Our family greatly enjoys skiing/snowboarding.  Last two years, we have been fortunate to go to Niseko in Northern Japan on the island of Hokkaido.  The moisture from the Sea of Japan and the Siberian wind combine to create one of the best and snowy places in the world.  It is an outdoor wonderland.  My husband and I love to ski, while our children love to snowboard.



Green Trails on Hanazono Mountain, Hirafu Japan

"Not all those who wander are lost."  -J.R.R. Tokien
(Yes, I took a bit of liberty on this one to add the mountain in the background)

As I go through the pages of this journal, I realize that I am also "practicing".  I plan to create larger versions of these works for an upcoming exhibition in the next one year.  What better way to celebrate the Artistic Adventures we have been blessed with, than to share them.  

Inspiration comes from many places; and the source is different for everyone.  Being blessed with the opportunity to live in Asia - my family enjoys traveling and experiencing new places.  When I photograph the landscapes, I always find myself in awe of how large the world is - and how much there is to see.

Until my next blog!
Peace. ART. SouL.
Always,

Rajul

Sunday, February 12, 2017

The Art of the Japanese Brush II - Kakizome 2017

According to Wikipedia: Kakizome (literally "first writing") is a Japanese term for the first calligraphy written at the beginning of a year, traditionally on January 2.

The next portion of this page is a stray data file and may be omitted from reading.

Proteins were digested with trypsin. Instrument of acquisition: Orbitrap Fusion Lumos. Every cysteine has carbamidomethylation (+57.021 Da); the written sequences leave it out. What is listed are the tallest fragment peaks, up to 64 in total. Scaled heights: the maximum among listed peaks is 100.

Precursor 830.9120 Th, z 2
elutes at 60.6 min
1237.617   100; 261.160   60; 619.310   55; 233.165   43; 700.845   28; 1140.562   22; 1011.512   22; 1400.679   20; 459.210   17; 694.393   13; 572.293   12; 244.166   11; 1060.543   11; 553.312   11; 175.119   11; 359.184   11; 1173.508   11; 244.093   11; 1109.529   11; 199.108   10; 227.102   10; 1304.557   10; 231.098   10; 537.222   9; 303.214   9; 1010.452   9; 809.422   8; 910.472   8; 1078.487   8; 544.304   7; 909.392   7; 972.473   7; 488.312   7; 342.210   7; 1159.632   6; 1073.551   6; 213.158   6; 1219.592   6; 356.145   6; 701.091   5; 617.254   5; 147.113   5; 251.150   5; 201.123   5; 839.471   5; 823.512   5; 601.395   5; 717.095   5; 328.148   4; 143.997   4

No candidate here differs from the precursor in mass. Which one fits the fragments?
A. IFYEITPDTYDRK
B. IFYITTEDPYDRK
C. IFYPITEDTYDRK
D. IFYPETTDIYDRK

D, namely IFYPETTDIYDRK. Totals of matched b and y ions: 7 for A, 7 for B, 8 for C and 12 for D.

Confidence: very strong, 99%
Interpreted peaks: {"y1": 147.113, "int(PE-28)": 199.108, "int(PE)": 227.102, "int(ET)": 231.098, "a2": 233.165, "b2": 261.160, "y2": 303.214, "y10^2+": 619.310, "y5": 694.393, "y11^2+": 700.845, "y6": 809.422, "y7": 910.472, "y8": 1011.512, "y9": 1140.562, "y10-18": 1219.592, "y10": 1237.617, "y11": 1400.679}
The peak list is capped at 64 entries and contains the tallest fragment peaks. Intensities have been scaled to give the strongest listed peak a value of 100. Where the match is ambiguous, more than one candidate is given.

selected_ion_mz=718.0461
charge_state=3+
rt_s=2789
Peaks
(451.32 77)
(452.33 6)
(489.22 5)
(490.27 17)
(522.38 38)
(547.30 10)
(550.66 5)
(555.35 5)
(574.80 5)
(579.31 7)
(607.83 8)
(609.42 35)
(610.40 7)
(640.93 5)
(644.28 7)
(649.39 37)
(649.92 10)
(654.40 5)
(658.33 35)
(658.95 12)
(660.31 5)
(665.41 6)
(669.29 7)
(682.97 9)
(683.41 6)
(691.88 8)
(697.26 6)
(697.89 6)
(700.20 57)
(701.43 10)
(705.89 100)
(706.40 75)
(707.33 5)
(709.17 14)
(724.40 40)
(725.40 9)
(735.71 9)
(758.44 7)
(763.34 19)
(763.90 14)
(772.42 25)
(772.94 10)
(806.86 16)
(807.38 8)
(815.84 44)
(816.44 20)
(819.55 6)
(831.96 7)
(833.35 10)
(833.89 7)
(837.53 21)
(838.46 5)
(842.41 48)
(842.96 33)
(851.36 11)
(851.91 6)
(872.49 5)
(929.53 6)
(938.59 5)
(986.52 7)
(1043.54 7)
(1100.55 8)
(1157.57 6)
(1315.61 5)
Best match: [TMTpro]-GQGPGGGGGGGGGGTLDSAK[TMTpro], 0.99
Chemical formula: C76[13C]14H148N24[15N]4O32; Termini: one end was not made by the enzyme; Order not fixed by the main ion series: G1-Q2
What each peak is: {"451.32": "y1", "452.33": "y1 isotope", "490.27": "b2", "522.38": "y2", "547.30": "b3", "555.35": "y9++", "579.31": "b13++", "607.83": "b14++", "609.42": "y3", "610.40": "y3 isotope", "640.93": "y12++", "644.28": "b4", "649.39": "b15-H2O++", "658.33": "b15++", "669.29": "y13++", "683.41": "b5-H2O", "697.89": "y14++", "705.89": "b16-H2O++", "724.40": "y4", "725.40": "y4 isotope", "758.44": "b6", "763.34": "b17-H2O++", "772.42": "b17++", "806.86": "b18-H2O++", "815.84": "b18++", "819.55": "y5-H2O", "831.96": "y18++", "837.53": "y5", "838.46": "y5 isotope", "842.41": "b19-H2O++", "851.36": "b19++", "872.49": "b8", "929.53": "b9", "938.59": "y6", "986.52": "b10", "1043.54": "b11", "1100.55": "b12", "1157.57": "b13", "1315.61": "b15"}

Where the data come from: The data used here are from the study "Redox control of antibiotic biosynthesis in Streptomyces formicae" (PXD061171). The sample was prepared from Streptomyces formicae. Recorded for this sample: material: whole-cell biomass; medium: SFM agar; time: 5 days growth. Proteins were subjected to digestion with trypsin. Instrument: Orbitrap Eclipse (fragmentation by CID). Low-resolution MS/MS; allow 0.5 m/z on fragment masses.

Every year my Japanese painting Senseis (teachers) host an incredible party for all their students.  It is a Kakizome Party held in January at the Tokyo American Club in Tokyo.  You can see the works of both beginning and advanced students on display with beautiful articulations of the "Japanese Brush".

The Kakizome Party held at the Tokyo American Club is sponsored by the Ohta Senseis every Year.

Whenever I look back at my Japanese classes. I have come to realize - that slowly, my Senseis have changed the way they teach me.  Over the last 3 years, they have slowly allowed me to depict compositions from my photographs - which are mostly landscapes from my various adventures in Japan and Asia.  The Kakizome party is unique because my Senseis teach many students who are expatriates in Tokyo and/or from outside Japan.  Thus; the subject matter we choose to paint may be Japanese in tradition - but with an "untraditional" Japanese composition.  

For example. there is one artist who does not like the color Gold - which is a very traditional color used throughout Japanese paintings.  Instead, she highlighted many pieces in various shades of Blue, Grey/Silver and Black.


The Artist found a screen at a local flea market and using
colors of grey and blue to offer renditions of ocean waves
The same artist shows a rendition of Mt. Fuji
in non-traditional colors of grey and blue.









































Last year I blogged about this party and the Art of Japanese Brush  The Art of the Japanese Brush... and talked about the various tools of Nihonga and Sumi-E Painting.  

Allow me to speak of why I find this painting medium to be so beautiful. A lot of it - for me - has to do with the pigment used when painting in color.

Traditionally, Nihonga involves painting on Washi (Japanese paper) or silk.  The paintings can either be in monochromatic or polychromatic.  Customarily monochromatic paintings are in black/grey/white and these are called sumi-e paintings.  Sumi is referred to as a Chinese ink made with soot.  Originally, this brush painting technique emigrated from China into Korea and Japan.